Cabrini-Green projects in Chicago.
My burning desire to be a photojournalist was fueled largely by my desire to be seen and heard and to give voice to those who aren’t heard. The apathy toward this story that I heard from my editors pushed me harder to do it. I wanted to show dimensions of these youngsters’ lives that would portray them in more sensitive ways. I felt the mainstream press often demonizes these youth.
Funeral for a 13-year-old boy killed in a drive-by shooting.
The work I produced during these years often left more questions than answers. Indeed, there was light to be shed, but there was darkness, too. During the first year, I kept an eye out for reports of shootings or stabbings among youth. If I found an incident, I’d show up at the funeral and, with permission from the family, begin photographing. Some people wanted no part of me; others welcomed my presence as a way to bear witness to their pain and grief. One mother, unable to cope with the loss of her 12-year-old son, dove headfirst into the casket, knocking the body to the floor. To deal with this level of sorrow, I needed to cross into people’s inner depths of pain. The ability to do this is only accomplished through intense documentary work, and this involves a great deal of time.
Two boys play at the Lexington Terrace public housing projects in West Baltimore.
After a year of working on this project, I had images attesting to the unrelenting violence, but another question lingered. What was producing it? I had befriended a young man who I knew had a drug problem. One day I asked him if he could take me into his community, a very tough project in West Baltimore. Through him, I met people who lived there. Often, when we’d arrive, we’d bring food from an organization I knew that collected food for the homeless. Neighbors began seeing my friend as someone other than a junkie, and they also began to trust me. Soon, they opened their doors—and their lives—to me. Deep documentary work is about sharing heart to heart. During this time I was with them, I was able to see and capture a much deeper perspective of their lives in this tough place. I understood that without light, without hope, dreams vanished. Love from someone, from anyone, remained the key.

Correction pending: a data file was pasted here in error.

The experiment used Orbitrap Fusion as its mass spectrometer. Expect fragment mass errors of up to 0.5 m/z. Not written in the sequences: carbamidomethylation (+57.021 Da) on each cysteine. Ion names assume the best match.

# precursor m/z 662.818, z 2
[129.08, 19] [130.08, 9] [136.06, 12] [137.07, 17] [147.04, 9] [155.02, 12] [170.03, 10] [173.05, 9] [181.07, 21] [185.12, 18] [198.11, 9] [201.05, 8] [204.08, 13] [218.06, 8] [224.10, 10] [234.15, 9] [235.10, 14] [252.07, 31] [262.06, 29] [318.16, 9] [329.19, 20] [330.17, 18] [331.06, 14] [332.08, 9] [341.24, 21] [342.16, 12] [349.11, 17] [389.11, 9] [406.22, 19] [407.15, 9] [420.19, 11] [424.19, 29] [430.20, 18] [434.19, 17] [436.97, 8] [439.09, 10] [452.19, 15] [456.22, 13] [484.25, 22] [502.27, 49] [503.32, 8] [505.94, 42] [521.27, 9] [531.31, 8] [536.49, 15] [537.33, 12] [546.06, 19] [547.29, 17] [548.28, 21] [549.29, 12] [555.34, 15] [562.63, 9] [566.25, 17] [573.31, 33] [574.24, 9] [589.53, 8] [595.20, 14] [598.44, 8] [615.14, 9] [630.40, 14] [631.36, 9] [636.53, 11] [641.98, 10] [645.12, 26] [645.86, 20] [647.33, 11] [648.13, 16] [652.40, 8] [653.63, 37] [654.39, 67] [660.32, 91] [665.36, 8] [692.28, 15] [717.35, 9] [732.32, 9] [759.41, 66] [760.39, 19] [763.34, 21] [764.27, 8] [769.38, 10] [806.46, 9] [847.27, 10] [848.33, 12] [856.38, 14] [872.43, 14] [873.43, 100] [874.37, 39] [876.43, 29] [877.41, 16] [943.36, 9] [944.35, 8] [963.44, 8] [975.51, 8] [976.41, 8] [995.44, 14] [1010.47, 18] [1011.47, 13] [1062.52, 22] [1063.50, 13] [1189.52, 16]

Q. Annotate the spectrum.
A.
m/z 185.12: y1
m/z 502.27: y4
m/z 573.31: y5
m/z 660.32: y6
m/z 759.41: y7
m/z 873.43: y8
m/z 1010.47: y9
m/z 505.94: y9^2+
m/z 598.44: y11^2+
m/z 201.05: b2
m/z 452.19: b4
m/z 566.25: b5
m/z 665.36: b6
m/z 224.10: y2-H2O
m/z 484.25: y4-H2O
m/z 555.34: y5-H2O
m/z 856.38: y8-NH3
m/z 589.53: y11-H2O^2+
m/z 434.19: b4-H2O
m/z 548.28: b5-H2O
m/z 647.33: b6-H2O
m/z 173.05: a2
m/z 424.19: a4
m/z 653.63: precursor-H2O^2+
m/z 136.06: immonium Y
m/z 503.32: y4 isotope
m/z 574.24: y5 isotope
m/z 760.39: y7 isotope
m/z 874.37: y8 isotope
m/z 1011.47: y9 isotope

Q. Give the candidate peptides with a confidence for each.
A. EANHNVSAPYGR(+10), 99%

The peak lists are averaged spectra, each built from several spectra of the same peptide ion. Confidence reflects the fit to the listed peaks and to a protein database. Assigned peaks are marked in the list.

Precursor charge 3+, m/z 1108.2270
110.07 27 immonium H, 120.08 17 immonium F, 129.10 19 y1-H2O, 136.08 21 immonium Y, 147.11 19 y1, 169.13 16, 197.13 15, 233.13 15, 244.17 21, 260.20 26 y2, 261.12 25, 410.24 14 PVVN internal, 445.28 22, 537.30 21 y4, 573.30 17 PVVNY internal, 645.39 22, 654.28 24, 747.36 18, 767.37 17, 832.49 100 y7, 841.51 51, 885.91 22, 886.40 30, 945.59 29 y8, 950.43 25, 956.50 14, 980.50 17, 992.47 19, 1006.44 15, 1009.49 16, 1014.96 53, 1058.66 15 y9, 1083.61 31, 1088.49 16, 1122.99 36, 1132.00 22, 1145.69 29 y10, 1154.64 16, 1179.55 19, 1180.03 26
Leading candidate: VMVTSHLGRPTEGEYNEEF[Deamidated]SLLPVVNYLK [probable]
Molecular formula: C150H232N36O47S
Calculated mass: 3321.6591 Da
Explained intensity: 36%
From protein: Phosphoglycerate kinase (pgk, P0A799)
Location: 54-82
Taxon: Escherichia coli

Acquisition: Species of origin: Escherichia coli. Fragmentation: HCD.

A pregnant woman looks out the window at the Robert Taylor Homes projects in Chicago.
In the end, I felt this project became a prayer. For me, it was a daily vigil to remember the amazingly painful lives that a small community in this country bear. That suffering is a part of our lives, too, because everyone is touched. I’ve made a conscious effort to keep returning to these communities and doing my work there, trying to shed light on those who have had hardship in their lives but have found their way. Their lives show hope. I want people to meditate on life and to understand that answers are often found in places of complete darkness. To show the light among us sometimes means grappling with the dark as well.
Andre Lambertson is a photographer based in New York City with the photo agency Saba Press and is a contract photographer with Time magazine. He has received several awards, including a Crime & Communities Media Fellowship from the Open Society Institute to continue his work on children and programs involved in the juvenile justice system. He is also working on a book, “Ashes,” a study of juvenile violence.